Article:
Decoration Day

I’m old enough to remember when Memorial Day was on the 30th of May, not the last Monday in May, which was a change that took place in 1971. I’m not sure when the holiday changed from being called Decoration Day to Memorial Day, though I recently saw a 1902 Library Journal making reference to the former name.

The holiday was designed to remember the dead from the American Civil War (or however it was called by others) on both sides of the battle. According to the Wikipedia, “General John A. Logan, who helped bring attention to the event nationwide, was likely a factor in the holiday’s growth. On May 5, 1868, in his capacity as commander-in-chief of the Grand Army of the Republic – the organization for Northern Civil War veterans – Logan issued a proclamation that ‘Decoration Day’ should be observed nationwide. It was observed for the first time on May 30 of the same year; the date was chosen because it was not the anniversary of a battle.” (Emphasis mine.)

This year, of course, is the 150th anniversary of the beginning of the Civil War. Sometimes, looking at discussion boards about the war, I get the impresssion that we in the United States are STILL fighting it.

One can surely question the wisdom of wars, which, after all, are generally instigated by the civilian leaders who don’t actually FIGHT in the wars, and still appreciate the ultimate sacrifice many have made over the years fighting them.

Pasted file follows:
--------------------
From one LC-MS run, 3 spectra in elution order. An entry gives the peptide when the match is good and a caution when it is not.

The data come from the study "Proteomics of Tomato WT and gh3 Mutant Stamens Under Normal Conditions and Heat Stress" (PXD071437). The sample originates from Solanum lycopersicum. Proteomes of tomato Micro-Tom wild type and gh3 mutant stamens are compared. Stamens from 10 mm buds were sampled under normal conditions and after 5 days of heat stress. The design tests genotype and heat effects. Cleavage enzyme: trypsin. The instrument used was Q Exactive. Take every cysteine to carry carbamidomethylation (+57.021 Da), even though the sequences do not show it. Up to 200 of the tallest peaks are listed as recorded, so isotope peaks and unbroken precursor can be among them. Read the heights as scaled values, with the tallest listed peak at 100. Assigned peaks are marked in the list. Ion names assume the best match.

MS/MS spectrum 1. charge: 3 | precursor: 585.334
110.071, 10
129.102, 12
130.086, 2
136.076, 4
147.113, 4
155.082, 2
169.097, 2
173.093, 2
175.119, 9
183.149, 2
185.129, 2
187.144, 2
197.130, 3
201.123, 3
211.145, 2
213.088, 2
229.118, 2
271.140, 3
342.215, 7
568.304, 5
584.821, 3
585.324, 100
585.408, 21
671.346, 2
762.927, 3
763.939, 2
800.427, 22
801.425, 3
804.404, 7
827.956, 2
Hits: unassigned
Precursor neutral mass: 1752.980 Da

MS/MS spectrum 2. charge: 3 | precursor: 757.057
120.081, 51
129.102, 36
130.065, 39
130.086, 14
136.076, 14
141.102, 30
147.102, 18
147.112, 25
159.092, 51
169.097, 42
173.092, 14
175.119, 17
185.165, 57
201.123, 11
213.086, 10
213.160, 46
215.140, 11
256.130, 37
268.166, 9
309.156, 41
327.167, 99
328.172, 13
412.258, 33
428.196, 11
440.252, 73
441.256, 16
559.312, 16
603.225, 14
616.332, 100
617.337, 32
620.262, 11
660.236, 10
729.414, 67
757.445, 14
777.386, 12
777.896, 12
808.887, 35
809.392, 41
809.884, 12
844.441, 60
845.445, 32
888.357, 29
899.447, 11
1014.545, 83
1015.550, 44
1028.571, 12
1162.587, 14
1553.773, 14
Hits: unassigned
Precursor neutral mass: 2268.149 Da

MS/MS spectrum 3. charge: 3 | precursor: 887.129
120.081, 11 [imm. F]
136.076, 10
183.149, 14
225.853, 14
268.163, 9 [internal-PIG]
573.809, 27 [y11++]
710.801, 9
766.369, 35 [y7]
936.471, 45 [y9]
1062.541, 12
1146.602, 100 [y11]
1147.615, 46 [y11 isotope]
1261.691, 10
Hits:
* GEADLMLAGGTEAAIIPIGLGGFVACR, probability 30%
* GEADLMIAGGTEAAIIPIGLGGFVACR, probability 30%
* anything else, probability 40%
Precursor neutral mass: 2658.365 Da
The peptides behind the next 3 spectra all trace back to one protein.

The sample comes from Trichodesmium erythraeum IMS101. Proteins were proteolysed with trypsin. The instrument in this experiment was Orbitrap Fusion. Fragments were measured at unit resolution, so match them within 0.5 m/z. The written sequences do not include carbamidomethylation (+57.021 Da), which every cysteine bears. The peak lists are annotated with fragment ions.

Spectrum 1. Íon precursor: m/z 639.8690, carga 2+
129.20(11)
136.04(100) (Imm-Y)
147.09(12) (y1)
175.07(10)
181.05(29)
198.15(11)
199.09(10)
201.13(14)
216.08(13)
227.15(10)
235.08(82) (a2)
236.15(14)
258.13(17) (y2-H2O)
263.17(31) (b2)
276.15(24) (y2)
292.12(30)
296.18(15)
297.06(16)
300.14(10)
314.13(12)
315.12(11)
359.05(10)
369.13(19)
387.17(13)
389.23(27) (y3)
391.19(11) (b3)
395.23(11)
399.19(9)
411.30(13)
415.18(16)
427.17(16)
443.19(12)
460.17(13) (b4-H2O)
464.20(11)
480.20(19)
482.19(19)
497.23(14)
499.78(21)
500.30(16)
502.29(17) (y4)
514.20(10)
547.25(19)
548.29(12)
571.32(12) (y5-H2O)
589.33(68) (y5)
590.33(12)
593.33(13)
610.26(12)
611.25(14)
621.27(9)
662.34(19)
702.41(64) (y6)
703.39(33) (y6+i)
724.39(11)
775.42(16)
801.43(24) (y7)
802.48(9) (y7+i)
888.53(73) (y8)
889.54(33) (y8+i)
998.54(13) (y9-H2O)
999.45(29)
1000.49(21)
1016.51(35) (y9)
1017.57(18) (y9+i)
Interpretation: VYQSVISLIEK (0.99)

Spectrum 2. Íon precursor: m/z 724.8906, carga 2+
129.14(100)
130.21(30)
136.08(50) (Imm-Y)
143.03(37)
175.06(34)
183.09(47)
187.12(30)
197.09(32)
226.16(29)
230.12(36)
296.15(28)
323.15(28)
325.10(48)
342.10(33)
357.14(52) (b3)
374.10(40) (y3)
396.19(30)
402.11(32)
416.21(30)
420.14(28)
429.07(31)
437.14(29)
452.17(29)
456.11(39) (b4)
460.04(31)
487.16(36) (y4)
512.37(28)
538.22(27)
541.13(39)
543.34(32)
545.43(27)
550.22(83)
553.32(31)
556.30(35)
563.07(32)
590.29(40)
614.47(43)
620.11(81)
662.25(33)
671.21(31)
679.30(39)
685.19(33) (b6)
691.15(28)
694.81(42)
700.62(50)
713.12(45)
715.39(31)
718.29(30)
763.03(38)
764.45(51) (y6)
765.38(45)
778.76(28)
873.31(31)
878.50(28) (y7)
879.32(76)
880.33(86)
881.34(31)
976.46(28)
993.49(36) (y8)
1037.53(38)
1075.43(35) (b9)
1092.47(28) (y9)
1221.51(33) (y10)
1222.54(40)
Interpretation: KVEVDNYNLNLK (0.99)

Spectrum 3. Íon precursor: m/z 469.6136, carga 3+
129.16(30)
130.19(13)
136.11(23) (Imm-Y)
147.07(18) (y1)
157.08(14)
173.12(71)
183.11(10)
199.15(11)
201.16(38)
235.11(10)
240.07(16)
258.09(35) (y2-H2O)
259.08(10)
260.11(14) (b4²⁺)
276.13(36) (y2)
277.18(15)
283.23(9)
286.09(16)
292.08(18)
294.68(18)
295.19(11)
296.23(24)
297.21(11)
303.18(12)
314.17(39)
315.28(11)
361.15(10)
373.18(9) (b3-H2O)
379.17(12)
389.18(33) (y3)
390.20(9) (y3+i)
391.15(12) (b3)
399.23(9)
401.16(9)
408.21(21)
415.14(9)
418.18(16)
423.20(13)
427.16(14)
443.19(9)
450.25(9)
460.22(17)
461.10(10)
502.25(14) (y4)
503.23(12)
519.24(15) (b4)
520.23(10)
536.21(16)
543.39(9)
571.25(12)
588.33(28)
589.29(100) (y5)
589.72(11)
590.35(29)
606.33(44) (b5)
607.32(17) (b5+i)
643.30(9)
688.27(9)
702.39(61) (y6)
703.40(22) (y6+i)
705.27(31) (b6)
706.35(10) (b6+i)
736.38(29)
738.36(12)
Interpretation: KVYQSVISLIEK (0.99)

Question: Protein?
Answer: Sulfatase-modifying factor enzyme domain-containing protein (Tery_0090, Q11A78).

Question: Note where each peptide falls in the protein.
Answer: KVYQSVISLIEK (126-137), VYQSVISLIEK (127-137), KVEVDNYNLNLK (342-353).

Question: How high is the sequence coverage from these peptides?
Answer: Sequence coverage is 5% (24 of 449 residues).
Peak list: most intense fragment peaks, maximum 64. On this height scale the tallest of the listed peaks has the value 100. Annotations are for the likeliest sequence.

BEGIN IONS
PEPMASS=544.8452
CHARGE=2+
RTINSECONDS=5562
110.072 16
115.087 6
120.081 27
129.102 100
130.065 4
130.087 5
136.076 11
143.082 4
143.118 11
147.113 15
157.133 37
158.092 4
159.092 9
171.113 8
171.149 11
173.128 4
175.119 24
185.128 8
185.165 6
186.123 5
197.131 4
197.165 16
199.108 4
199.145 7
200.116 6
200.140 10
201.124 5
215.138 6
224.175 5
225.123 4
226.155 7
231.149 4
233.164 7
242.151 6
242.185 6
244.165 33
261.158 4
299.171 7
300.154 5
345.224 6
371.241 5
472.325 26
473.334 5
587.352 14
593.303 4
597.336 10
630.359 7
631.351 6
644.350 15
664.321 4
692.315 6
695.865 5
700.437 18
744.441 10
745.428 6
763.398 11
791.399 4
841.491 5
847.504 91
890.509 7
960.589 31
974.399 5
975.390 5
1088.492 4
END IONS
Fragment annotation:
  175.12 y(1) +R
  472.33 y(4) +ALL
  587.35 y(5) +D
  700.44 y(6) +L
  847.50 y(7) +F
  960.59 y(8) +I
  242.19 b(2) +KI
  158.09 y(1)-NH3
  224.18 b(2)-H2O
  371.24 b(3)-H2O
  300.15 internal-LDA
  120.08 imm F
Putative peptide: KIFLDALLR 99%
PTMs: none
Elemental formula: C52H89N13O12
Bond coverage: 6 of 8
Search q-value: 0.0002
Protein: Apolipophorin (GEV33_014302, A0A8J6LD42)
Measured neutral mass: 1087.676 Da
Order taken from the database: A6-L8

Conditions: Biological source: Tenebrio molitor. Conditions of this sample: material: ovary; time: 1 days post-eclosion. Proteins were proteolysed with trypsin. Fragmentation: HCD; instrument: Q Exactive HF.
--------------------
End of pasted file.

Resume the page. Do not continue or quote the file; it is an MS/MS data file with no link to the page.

0 thoughts on “Decoration Day”

  1. I remember Memorial Day in Iowa, going to wash the graves of the fallen and decorate them with flowers, alongside my mom and grandmother. I am a pacifist by nature and by declaration, but that does not mean I do not respect every man and woman who dons a uniform. My beef is, as you more politely put it, with those who put them in harm’s way. It’s always about money – and since WWII (when all American CEOs were doing business with Hitler until he had what he needed, then turned around and armed the Allies), the Bushes and their ilk have been war profiteers.

    My dad was a vet of WWII; would have turned 100 this year. Never have a met a vet who hated war more than my dad. He said it was all about greed, but he never regretted going into war against the Axis, because it was so far gone, if we didn’t step up, he felt America was in jeopardy. Vietnam, he said, was “bullshit.” Amy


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